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No Messing at National Botanic Garden

19 May 2006

No RubbishRubbish is to be banned for a week at the National Botanic Gardens of Ireland in Glasnevin. 

As part of a week-long event promoting environmental sustainability, all the rubbish bins in the National Botanic Gardens are being sealed, with visitors encouraged to take their rubbish home with them for recycling. 

Each year visitors leave hundreds of tons of rubbish at the National Botanic Gardens – damaging to the environment and costly for the Gardens to recycle.

In Ireland and throughout the world there is increasing realization of the urgent need to care for our environment, to sustain it and natural resources for future generations.  This includes all the efforts made to reduce, recycle and reuse waste, conserve energy, as well as conserve threatened plants and animals and their habitats.

The innovative ‘Sustainability Week’ event begins at the National Botanic Gardens, Glasnevin on Saturday 20 May.

During the week, efforts made by the National Botanic Gardens and its entire staff to promote environmental care, recycling and biodiversity conservation will be showcased for visitors.

Highlights of the week include:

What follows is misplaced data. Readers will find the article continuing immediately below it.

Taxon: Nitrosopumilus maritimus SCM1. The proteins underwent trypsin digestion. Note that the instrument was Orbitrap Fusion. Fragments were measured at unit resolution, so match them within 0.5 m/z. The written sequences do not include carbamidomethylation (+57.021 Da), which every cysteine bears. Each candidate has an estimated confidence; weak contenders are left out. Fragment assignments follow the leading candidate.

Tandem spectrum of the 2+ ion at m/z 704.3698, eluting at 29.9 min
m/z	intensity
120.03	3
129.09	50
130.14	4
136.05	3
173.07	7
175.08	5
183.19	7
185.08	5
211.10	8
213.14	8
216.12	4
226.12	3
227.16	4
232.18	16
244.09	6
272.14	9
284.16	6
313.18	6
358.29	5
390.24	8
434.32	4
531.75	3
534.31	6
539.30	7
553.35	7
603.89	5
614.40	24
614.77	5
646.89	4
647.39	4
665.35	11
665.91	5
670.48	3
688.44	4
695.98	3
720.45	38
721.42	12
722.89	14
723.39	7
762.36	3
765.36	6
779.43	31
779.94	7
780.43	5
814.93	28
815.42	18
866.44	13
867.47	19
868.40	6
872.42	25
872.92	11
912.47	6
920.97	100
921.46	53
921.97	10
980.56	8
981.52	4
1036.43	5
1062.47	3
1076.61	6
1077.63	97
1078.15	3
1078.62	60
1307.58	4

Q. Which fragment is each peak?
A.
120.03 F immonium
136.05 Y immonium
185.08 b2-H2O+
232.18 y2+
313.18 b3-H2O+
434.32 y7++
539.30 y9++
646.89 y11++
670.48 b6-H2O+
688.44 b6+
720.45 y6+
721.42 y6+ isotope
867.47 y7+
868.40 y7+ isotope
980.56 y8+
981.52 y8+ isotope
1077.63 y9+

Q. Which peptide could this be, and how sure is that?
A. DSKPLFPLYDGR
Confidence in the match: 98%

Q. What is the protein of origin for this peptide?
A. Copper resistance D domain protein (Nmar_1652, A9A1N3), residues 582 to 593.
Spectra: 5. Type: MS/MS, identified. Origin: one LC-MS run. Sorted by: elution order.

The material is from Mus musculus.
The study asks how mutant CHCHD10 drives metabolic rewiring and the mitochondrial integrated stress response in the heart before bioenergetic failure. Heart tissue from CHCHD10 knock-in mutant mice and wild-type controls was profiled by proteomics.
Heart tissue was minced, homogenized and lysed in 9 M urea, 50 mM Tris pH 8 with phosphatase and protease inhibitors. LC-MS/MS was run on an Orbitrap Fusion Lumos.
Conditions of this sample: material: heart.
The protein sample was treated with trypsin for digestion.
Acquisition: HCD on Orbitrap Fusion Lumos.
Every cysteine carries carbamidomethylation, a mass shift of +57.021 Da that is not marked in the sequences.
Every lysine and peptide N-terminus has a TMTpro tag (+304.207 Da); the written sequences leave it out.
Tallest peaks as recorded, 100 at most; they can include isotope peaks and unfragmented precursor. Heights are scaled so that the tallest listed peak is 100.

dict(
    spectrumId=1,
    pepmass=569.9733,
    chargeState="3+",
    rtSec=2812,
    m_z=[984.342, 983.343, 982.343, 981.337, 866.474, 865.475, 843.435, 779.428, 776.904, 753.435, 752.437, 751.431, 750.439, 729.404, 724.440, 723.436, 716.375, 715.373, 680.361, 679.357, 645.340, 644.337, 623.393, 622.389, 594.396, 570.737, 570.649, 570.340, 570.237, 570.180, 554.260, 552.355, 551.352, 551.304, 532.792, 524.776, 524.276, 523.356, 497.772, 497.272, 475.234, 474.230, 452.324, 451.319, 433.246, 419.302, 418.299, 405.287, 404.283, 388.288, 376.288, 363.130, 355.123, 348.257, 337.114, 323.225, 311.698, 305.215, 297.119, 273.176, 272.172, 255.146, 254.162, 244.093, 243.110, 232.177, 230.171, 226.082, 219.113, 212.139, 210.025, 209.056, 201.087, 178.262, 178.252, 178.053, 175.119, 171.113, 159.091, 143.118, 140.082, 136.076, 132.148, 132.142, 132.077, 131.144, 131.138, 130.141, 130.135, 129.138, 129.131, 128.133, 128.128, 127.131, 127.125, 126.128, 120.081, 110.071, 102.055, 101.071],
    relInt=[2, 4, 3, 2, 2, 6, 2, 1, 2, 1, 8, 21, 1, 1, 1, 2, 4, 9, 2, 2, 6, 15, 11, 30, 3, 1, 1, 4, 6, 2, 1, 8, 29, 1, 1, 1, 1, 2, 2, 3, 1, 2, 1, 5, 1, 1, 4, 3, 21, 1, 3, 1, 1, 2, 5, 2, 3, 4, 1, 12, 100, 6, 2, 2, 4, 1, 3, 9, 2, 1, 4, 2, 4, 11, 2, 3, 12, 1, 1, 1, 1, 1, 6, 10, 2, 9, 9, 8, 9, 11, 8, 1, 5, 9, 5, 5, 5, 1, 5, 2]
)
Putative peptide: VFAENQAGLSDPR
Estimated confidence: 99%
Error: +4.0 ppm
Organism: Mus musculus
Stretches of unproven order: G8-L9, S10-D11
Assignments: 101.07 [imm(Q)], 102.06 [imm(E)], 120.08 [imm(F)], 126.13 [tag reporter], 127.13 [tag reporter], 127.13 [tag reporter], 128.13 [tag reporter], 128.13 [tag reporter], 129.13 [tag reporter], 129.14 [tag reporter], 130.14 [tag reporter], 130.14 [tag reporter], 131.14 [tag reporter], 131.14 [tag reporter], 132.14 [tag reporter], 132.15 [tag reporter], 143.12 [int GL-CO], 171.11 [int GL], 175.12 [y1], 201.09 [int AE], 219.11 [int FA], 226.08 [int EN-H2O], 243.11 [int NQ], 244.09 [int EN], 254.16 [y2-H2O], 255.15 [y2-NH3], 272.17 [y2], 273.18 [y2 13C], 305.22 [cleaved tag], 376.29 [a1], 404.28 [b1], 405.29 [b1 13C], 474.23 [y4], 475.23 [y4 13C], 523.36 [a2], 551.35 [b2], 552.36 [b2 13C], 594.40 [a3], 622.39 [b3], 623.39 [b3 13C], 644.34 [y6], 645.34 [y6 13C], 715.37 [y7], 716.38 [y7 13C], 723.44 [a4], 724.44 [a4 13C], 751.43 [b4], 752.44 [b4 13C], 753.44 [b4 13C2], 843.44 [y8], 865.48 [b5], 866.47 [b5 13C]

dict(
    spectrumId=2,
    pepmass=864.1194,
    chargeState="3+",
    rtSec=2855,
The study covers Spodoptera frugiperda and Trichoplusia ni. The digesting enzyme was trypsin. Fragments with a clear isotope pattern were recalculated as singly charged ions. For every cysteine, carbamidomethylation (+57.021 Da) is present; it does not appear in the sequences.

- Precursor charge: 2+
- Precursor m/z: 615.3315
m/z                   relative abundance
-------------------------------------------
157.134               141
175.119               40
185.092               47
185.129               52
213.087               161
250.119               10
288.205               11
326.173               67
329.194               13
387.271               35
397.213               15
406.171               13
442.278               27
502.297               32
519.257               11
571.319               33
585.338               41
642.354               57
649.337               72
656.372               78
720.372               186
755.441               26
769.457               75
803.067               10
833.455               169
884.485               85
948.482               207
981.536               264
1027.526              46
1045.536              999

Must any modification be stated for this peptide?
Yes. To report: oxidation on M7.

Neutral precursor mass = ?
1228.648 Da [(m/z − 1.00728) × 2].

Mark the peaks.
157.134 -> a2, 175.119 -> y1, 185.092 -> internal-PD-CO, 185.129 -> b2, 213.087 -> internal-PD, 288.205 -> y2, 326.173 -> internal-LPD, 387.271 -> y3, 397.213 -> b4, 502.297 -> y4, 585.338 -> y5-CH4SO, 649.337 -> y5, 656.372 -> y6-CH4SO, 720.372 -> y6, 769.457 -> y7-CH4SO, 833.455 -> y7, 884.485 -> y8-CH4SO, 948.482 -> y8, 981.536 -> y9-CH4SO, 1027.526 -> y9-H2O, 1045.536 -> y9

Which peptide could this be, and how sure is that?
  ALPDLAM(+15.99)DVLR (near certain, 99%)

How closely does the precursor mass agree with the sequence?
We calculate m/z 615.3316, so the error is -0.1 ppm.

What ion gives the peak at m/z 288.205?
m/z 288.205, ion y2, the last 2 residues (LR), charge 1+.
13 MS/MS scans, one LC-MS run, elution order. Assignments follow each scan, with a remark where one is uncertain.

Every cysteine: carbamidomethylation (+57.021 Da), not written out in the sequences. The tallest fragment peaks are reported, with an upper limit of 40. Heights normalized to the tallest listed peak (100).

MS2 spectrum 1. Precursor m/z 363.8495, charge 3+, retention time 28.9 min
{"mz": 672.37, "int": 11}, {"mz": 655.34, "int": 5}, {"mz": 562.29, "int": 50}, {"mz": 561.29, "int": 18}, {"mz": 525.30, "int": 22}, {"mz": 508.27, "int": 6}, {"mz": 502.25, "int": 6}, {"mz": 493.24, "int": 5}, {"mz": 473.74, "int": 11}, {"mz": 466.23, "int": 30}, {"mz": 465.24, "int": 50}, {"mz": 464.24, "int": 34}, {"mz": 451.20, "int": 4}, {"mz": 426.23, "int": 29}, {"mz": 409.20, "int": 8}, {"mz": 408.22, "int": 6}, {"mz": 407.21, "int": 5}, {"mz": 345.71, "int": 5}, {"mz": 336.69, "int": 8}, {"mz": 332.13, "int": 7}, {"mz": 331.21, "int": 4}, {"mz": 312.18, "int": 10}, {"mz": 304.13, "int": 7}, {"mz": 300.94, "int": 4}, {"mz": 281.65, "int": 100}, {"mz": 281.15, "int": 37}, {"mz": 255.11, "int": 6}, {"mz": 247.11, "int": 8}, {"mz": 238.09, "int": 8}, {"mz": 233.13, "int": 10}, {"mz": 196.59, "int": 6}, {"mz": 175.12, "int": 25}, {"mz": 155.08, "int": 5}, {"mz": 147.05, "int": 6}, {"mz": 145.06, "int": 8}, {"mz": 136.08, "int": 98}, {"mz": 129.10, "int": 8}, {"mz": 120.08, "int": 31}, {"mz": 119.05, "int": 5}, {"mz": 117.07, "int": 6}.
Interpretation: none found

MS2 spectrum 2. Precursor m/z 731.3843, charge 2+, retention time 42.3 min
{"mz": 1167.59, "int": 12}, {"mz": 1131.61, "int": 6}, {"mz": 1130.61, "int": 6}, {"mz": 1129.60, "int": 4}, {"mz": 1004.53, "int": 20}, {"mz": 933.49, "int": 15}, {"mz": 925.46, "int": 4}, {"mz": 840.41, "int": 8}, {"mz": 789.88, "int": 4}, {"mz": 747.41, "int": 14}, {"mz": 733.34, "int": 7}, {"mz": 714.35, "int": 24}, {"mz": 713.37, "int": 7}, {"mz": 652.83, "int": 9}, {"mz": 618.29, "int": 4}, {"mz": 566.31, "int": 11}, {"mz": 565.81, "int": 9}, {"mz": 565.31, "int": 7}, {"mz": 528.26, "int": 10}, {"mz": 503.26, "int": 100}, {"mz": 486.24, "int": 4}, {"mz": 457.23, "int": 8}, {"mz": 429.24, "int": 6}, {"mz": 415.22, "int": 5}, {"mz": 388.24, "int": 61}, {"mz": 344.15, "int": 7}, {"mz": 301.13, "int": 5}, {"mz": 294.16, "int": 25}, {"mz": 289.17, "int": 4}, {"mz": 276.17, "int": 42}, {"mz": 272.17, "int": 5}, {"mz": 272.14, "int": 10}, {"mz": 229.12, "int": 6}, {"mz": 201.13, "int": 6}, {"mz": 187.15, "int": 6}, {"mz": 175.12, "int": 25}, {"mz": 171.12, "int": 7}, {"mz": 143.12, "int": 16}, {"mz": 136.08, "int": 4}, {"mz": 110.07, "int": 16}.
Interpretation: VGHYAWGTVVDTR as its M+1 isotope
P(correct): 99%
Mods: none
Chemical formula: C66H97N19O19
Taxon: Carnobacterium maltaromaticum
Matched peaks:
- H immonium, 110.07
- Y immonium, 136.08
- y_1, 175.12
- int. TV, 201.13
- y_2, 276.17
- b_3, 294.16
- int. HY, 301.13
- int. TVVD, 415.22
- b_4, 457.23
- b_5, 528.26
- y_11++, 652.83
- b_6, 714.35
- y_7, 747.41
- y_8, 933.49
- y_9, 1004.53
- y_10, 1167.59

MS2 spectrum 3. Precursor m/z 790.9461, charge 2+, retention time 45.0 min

• Glasshouse demonstrations of environmentally-friendly ways of encouraging wildlife in gardens and children’s educational displays.
  • A ‘sustainability tree’ will be covered with leaves where visitors can make their own pledge on what they will do to support sustainability in their own homes and lives.
  • A display of living plants outlining the environmental cost of major crop plants such as cotton, bananas, coffee, tea and sugar.
  • Information on how the Gardens are reducing their use of chemicals in horticulture, managing glasshouse pests in an environmentally-friendly way, cutting back on energy consumption and reducing reliance on peat, a dwindling natural resource.
  • Displays of some of the most critically endangered plant species conserved in the Gardens’ collections.

The Gardens’ exhibition ‘Jurassic Bark’ on the Evolution of Plants also continues during the week.  It includes displays of ancient ‘living fossil’ plants and remarkable fossil specimens from the Geological Museum of Trinity College Dublin. There is also the educational display about the Irish Sea Stock plant that is extinct in the wild and the subject of a conservation initiative to re-establish it.

The week will include special events such as composting demonstrations to show the best ways to compost organic waste at home, and guided tours, including one given by the Director, Peter Wyse Jackson.

For more information please visit the National Botanic Garden website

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